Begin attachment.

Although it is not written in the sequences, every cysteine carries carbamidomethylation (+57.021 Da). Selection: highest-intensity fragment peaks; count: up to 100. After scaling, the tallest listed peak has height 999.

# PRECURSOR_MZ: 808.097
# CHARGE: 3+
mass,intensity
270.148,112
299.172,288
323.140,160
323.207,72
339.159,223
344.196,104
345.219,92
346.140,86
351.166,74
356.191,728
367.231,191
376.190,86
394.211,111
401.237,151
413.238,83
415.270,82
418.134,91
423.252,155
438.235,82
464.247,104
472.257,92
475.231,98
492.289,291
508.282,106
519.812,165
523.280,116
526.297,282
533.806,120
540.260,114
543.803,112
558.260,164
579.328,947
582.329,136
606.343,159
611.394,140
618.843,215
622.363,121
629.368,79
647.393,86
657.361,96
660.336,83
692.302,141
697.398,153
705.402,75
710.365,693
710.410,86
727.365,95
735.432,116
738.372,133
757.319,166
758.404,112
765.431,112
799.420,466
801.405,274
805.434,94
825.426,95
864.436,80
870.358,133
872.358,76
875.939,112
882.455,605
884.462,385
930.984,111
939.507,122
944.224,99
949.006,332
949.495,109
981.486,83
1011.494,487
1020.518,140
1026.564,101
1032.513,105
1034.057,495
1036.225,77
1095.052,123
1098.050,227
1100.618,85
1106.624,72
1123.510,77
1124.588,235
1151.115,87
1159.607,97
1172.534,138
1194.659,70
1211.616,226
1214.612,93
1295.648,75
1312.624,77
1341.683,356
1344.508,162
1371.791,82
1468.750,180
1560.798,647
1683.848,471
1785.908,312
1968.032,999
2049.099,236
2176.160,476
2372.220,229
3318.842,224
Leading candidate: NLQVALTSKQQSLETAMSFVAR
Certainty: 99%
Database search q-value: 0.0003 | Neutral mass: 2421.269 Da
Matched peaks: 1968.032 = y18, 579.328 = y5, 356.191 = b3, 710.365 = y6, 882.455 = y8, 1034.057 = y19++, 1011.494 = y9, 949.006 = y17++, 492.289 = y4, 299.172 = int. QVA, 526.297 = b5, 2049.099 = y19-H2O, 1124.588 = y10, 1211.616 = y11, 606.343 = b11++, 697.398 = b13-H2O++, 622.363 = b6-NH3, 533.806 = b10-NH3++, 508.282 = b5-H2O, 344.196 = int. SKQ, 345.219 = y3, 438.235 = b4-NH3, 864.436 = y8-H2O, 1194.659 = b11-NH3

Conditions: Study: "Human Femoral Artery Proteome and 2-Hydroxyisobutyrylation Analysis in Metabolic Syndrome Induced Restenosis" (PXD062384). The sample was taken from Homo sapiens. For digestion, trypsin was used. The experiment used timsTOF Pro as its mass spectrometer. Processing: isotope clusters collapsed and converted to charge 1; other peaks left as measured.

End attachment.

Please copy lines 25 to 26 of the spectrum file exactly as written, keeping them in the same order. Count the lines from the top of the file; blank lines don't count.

472.257,92
475.231,98